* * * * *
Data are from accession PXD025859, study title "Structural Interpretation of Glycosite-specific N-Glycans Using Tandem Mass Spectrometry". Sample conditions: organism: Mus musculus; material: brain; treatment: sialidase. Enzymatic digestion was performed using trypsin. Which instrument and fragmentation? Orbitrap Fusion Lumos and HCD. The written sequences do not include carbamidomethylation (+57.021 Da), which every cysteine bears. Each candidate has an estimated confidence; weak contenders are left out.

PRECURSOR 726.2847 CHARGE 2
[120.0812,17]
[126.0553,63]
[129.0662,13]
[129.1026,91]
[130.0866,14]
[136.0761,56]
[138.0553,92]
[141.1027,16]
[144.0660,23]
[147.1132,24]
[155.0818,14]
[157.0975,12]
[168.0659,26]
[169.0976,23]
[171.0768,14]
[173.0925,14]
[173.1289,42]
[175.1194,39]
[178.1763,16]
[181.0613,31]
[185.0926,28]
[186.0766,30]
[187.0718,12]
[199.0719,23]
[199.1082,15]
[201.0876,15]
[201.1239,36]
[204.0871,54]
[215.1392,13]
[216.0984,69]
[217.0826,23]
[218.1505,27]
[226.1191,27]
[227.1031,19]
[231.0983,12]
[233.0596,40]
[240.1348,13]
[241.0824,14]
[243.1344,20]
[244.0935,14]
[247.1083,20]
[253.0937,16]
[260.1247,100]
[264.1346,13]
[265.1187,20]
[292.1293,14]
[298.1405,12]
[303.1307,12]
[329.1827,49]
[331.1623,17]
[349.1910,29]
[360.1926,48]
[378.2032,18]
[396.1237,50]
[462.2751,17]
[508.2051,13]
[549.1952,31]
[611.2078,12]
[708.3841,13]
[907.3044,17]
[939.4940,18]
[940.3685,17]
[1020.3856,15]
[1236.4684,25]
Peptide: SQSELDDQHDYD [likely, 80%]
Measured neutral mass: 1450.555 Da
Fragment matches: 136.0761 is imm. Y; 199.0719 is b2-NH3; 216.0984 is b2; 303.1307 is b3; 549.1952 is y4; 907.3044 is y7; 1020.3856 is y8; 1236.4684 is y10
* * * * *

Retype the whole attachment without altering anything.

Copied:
Data are from accession PXD025859, study title "Structural Interpretation of Glycosite-specific N-Glycans Using Tandem Mass Spectrometry". Sample conditions: organism: Mus musculus; material: brain; treatment: sialidase. Enzymatic digestion was performed using trypsin. Which instrument and fragmentation? Orbitrap Fusion Lumos and HCD. The written sequences do not include carbamidomethylation (+57.021 Da), which every cysteine bears. Each candidate has an estimated confidence; weak contenders are left out.

PRECURSOR 726.2847 CHARGE 2
[120.0812,17]
[126.0553,63]
[129.0662,13]
[129.1026,91]
[130.0866,14]
[136.0761,56]
[138.0553,92]
[141.1027,16]
[144.0660,23]
[147.1132,24]
[155.0818,14]
[157.0975,12]
[168.0659,26]
[169.0976,23]
[171.0768,14]
[173.0925,14]
[173.1289,42]
[175.1194,39]
[178.1763,16]
[181.0613,31]
[185.0926,28]
[186.0766,30]
[187.0718,12]
[199.0719,23]
[199.1082,15]
[201.0876,15]
[201.1239,36]
[204.0871,54]
[215.1392,13]
[216.0984,69]
[217.0826,23]
[218.1505,27]
[226.1191,27]
[227.1031,19]
[231.0983,12]
[233.0596,40]
[240.1348,13]
[241.0824,14]
[243.1344,20]
[244.0935,14]
[247.1083,20]
[253.0937,16]
[260.1247,100]
[264.1346,13]
[265.1187,20]
[292.1293,14]
[298.1405,12]
[303.1307,12]
[329.1827,49]
[331.1623,17]
[349.1910,29]
[360.1926,48]
[378.2032,18]
[396.1237,50]
[462.2751,17]
[508.2051,13]
[549.1952,31]
[611.2078,12]
[708.3841,13]
[907.3044,17]
[939.4940,18]
[940.3685,17]
[1020.3856,15]
[1236.4684,25]
Peptide: SQSELDDQHDYD [likely, 80%]
Measured neutral mass: 1450.555 Da
Fragment matches: 136.0761 is imm. Y; 199.0719 is b2-NH3; 216.0984 is b2; 303.1307 is b3; 549.1952 is y4; 907.3044 is y7; 1020.3856 is y8; 1236.4684 is y10